Article Text

Download PDFPDF

GUCY2C-targeted chimeric antigen receptor expressing T cells extend survival in a therapeutic mouse model of metastatic colorectal cancer
  1. Michael S Magee1,
  2. Adam E Snook1,
  3. Adam R Hersperger2,
  4. Glen P Marszalowicz3 and
  5. Scott A Waldman1
  1. Aff1 grid.265008.90000000121665843Pharmacology and Experimental TherapeuticsThomas Jefferson University Philadelphia PA USA
  2. Aff2 grid.265008.90000000121665843Microbiology and ImmunologyThomas Jefferson University Philadelphia PA USA
  3. Aff3 grid.166341.70000000121813113School of Biomedical Engineering, Science & Health SystemsDrexel University Philadelphia PA USA

Statistics from

Request Permissions

If you wish to reuse any or all of this article please use the link below which will take you to the Copyright Clearance Center’s RightsLink service. You will be able to get a quick price and instant permission to reuse the content in many different ways.

Meeting abstracts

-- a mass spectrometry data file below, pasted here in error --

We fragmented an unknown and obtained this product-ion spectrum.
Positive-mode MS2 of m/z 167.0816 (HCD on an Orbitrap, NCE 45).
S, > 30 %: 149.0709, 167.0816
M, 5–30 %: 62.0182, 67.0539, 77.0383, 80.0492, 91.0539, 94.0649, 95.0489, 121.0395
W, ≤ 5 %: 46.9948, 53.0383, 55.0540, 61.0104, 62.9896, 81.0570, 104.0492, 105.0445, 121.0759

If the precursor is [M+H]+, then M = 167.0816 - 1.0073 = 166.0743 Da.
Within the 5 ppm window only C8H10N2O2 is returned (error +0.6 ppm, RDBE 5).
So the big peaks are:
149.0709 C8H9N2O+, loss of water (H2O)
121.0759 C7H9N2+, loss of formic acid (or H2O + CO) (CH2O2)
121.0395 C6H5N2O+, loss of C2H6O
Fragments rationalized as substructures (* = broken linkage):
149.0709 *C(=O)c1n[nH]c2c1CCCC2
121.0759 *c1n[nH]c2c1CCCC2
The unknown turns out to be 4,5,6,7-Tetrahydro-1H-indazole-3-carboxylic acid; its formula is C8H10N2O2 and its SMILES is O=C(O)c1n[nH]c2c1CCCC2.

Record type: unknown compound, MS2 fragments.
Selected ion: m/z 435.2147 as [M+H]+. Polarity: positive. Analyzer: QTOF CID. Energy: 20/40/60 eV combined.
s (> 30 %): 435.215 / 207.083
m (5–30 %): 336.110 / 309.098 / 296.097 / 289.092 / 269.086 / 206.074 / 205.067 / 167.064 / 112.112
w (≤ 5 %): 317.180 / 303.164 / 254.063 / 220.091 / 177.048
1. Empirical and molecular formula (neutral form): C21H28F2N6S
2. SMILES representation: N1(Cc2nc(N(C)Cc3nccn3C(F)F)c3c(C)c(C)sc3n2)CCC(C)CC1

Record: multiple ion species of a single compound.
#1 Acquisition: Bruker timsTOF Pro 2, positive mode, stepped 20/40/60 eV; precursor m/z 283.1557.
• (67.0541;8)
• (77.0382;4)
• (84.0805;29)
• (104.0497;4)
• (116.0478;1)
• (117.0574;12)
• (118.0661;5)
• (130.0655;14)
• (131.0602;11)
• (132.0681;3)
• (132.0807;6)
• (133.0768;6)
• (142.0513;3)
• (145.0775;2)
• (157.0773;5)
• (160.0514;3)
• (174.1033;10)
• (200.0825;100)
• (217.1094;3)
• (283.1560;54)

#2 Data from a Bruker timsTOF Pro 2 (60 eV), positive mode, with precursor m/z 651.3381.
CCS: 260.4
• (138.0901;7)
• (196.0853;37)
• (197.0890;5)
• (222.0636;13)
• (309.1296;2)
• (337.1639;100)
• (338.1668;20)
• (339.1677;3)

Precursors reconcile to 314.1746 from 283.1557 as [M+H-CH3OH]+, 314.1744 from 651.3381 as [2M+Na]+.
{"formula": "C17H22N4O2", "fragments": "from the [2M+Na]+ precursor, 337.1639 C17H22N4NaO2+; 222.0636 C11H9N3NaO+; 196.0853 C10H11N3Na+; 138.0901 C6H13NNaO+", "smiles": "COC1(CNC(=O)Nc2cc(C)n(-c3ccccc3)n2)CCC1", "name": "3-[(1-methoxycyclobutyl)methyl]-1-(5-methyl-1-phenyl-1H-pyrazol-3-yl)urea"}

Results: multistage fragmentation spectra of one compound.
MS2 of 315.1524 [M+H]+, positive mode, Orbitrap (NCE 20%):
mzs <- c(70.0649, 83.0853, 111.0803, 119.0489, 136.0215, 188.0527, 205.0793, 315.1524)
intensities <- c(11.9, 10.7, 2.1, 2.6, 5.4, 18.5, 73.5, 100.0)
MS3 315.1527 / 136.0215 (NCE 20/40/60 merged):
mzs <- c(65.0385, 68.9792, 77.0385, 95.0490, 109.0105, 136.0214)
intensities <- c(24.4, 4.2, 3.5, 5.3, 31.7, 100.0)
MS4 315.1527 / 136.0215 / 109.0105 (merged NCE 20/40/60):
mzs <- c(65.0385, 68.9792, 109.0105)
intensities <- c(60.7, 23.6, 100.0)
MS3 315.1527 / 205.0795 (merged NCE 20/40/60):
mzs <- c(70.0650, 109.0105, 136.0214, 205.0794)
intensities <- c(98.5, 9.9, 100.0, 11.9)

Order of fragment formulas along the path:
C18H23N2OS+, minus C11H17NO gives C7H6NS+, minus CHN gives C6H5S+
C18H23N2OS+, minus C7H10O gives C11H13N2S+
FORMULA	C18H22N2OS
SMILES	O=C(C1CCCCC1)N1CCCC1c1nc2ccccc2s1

Adoptive T cell therapy (ACT) is an emerging cancer treatment paradigm with success in early phase clinical trials in melanoma and B cell leukemia. However, ACT has been unsuccessful in tumors arising from the colorectum, in part due to antigen-dependent “on-target off-tumor” toxicities producing damage to normal tissues. These adverse events reflect the use of affinity-enhanced T cell receptors which increase the risk of T cell-mediated damage to normal tissues expressing the target antigen, an effect which is amplified for antigens broadly expressed by different tissues. In that context, we have generated an antibody-based chimeric antigen receptor (CAR) targeting the cancer mucosa antigen guanylyl cyclase C (GUCY2C), a membrane-bound cyclase selectively produced on apical surfaces of intestinal epithelial cells (IECs) in small and large intestine, whose expression is maintained by >95% of metastatic colorectal tumors. We hypothesized that anatomical compartmentalization of GUCY2C, normally limited to luminal surfaces of intestine but conserved on all colorectal cancer cells, would enable GUC2YC-targeted CAR T cells to eliminate metastatic colorectal tumors in the absence of intestinal damage. Here, CARs specific for mouse or human GUCY2C were inserted into murine CD8+ T cells by retroviral-mediated gene transfer. GUCY2C-specific CAR T cells induced GUCY2C-dependent T cell activation quantified by staining CD25 and CD69 surface markers and intracellular accumulation of IFNγ, TNFα, and MIP1α. Further, GUCY2C-specific CAR T cells lysed CT26 mouse colon cancer cells, quantified by release of β–galactosidase, in a GUCY2C-dependent fashion. Moreover, these CAR T cells extended median and overall survival in therapeutic mouse models of GUCY2C-expressing colorectal cancer metastatic to lung. Importantly, the therapeutic effects of GUCY2C-CAR T cells were not associated with antigen-dependent clinical toxicity, including diarrhea, rectal bleeding, or rectal prolapse, or gross pathology, including hemorrhage or ulceration, in intestine. Together, these observations establish proof-of-principle that adoptive T cell therapy using GUCY2C-targeted CARs is therapeutically effective, in the absence of “on-target off-tumor” normal tissue destruction, in metastatic colorectal cancer.